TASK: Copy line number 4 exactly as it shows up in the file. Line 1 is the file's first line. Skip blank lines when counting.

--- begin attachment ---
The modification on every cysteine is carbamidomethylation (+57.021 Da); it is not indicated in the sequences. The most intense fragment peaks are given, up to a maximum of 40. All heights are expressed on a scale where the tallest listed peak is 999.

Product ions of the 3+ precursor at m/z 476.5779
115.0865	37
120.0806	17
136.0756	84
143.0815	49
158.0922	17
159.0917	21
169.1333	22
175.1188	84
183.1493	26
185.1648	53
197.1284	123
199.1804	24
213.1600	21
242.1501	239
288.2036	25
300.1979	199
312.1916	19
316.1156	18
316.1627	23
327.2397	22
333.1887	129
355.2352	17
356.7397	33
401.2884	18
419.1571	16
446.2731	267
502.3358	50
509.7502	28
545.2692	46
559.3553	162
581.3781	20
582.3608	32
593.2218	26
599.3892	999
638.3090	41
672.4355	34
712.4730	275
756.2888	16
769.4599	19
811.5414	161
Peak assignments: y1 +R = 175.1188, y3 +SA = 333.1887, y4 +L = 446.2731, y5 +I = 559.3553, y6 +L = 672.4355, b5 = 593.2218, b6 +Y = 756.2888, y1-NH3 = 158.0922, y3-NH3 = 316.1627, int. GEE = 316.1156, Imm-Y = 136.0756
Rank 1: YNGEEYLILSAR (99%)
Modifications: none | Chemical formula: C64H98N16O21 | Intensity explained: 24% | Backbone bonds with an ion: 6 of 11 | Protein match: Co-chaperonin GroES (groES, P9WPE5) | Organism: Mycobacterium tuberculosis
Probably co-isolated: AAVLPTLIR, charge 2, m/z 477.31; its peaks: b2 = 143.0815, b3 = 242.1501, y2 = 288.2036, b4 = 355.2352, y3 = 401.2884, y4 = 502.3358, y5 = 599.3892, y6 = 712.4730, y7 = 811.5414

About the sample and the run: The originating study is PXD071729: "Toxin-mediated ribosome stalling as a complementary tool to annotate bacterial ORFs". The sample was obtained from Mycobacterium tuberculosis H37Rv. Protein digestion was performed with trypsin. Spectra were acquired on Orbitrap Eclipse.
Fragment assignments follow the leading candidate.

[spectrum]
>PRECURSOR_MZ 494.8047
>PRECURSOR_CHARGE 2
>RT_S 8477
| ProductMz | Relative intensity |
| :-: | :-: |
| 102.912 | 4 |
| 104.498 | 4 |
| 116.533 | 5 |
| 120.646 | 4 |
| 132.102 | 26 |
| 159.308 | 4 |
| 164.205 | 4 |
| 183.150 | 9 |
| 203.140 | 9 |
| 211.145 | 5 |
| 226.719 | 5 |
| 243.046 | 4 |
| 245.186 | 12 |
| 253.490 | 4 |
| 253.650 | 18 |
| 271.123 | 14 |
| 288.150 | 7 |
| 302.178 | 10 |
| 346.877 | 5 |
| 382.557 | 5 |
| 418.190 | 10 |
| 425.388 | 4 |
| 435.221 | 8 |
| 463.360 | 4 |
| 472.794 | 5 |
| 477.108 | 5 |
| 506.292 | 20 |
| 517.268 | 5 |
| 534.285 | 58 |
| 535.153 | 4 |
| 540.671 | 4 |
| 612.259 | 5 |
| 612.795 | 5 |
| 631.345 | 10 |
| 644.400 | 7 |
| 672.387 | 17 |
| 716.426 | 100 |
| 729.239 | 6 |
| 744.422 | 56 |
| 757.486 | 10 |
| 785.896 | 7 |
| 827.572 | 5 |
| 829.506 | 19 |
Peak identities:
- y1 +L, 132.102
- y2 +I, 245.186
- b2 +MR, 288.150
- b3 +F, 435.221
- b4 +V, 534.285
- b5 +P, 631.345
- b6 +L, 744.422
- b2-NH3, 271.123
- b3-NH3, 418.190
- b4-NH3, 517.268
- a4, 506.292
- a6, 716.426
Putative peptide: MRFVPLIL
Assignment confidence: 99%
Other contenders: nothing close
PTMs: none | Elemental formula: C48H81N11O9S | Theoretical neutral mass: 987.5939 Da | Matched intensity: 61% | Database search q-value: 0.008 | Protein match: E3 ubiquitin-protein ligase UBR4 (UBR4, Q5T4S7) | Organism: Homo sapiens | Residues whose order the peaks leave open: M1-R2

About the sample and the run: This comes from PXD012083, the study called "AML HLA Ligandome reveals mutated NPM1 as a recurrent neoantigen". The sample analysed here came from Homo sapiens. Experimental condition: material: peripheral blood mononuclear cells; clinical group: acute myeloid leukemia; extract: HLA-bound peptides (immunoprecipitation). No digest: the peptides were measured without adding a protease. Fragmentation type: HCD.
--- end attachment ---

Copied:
120.0806	17